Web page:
Willingness to listen and gain understanding on the Treaty of Waitangi:
Tēnā koutou katoa (Greetings/ hello to you all)
Today is Waitangi Day; the anniversary of the signing of the Treaty of Waitangi in 1840. Representatives of the British crown and over 500 Māori chiefs signed this founding document. Māori signed for many reasons. They thought the British settlement would bring mutual benefits, but actually Māori lost a lot. They thought their land would be protected, but instead much land was stolen by colonisers, for little recompense. Some chiefs signed because they had a relationship with Britain and Queen Victoria. Some chiefs believed they would be protected from tribal violence and British trading scoundrels.
Did you know that the English and Māori versions of the Treaty are not the same? 500 Māori chiefs signed the Māori version, which was translated from the English version. Once translated, the words used had different meanings. In signing, Māori believed that the British would “govern” but there would be some Māori control. But the British Crown was actually talking “sovereignty.” Only 39 chiefs signed the English version.
In 1840 the Māori population was around 100,000 and the British settler population 2,000. In just 10 years the British settlers equalled the Māori population. The founding Māori culture was pretty much railroaded by British culture. By 1896 the Māori population had decreased to 42,000. The introduction of the British musket meant that tribal wars accelerated the death rate, and the British brought in diseases that Māori could not fight.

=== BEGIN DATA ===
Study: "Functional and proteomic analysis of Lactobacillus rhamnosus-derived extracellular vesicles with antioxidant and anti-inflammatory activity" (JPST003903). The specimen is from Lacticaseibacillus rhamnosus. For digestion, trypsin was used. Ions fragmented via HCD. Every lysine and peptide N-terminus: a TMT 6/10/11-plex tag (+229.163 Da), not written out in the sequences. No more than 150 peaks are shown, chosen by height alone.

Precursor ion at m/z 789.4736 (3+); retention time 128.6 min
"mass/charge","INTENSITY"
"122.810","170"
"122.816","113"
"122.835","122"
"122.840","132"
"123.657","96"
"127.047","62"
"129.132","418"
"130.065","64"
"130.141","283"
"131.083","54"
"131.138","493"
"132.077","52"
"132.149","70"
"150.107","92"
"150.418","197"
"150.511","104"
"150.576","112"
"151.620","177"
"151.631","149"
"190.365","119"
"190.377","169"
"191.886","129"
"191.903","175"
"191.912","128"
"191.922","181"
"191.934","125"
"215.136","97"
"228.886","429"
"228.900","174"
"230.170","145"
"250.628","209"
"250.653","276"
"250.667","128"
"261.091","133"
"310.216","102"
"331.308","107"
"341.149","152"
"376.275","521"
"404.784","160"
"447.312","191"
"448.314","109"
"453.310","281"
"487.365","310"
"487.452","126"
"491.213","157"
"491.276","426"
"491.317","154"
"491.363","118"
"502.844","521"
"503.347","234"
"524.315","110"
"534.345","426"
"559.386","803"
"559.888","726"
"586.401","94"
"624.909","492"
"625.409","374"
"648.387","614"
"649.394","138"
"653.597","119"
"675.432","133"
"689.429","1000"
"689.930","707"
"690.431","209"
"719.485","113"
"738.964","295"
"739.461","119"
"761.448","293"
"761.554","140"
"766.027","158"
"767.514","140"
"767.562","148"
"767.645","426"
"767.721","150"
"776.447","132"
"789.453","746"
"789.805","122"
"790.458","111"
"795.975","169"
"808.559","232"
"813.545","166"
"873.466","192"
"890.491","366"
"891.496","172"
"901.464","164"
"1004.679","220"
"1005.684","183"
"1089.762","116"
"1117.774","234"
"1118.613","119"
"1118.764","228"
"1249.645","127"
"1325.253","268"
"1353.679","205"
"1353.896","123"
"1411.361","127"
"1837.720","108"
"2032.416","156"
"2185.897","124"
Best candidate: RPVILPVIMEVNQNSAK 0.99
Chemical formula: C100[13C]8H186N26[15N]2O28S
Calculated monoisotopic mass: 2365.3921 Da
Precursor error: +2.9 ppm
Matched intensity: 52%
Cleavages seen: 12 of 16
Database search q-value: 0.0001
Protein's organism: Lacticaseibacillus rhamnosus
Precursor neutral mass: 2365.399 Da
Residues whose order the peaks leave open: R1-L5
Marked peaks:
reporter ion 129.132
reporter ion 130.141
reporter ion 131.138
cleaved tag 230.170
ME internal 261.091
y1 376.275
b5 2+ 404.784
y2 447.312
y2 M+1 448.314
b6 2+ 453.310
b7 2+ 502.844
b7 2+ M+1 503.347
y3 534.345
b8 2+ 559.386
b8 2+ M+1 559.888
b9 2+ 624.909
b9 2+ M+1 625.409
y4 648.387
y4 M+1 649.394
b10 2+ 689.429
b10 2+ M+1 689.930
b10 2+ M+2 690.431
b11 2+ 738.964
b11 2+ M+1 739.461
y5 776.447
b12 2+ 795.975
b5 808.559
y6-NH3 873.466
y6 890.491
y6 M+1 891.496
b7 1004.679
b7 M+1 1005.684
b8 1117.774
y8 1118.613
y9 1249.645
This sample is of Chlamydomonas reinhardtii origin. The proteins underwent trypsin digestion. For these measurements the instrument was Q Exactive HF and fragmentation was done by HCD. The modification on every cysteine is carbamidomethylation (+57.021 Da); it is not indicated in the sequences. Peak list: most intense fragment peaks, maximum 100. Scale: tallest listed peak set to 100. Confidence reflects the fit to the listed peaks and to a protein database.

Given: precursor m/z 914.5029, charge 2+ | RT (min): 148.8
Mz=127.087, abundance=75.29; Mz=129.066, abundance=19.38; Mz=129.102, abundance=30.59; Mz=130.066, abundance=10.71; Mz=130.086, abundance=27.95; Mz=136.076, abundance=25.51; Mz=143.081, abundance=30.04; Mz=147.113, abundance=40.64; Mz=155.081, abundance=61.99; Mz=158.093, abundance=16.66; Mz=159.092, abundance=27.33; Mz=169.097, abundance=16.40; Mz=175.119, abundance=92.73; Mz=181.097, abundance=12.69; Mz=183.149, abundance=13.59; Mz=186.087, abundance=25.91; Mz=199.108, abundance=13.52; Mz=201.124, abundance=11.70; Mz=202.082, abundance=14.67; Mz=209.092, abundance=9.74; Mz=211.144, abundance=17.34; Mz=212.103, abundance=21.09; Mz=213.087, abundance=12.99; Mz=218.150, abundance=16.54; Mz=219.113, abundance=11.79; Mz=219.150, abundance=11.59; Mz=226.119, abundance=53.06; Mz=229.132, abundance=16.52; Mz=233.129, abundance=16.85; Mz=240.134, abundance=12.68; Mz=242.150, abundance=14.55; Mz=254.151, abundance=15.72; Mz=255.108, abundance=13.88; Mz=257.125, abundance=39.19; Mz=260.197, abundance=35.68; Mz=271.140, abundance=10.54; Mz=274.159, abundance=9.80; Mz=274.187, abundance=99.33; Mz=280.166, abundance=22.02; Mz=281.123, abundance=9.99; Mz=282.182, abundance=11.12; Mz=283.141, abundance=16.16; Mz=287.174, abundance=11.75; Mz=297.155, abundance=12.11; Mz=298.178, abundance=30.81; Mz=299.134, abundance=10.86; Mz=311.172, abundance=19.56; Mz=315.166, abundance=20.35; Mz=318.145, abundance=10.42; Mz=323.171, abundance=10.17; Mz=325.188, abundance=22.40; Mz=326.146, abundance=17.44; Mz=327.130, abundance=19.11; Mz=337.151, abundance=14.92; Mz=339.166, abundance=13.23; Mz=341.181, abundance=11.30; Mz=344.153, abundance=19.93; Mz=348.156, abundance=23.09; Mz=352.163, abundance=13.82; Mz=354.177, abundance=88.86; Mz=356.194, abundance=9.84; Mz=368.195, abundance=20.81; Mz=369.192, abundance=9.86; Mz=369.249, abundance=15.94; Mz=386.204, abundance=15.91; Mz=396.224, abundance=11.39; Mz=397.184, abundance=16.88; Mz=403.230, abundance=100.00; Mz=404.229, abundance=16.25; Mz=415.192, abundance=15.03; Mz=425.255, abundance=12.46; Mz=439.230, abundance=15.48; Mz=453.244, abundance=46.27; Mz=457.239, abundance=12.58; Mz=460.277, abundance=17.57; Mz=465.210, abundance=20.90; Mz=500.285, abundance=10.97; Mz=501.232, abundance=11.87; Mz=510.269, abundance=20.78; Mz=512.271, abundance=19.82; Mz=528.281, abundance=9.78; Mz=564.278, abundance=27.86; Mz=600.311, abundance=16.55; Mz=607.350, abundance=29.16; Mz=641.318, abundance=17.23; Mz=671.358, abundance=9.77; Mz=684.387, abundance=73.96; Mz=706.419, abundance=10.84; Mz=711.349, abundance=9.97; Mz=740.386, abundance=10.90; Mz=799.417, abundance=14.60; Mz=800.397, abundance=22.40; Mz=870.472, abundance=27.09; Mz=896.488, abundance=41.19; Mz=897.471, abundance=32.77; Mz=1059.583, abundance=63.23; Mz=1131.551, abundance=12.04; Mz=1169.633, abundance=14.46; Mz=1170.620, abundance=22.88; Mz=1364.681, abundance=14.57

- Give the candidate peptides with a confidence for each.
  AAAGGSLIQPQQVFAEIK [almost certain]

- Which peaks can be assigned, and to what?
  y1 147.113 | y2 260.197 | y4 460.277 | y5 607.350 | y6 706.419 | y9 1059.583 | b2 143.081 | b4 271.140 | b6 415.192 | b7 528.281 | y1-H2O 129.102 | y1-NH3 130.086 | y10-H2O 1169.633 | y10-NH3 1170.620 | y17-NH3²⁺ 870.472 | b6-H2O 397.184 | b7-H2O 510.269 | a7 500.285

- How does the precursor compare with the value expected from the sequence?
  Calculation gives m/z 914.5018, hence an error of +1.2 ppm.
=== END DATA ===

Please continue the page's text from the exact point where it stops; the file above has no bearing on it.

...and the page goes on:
Celebrations happen across Aotearoa every year as we commemorate the coming together of the peoples of NZ in a Treaty partnership. Sadly the Treaty has not always been upheld by NZ Governments over the past 180 years since the signing.
This morning Kirsty will be bringing us more insight into the Treaty of Waitangi as we continue in the Book of James. Whatever your views on the Treaty of Waitangi, we must always be willing to listen and gain a fuller understanding.
Ka kite anō (See you again)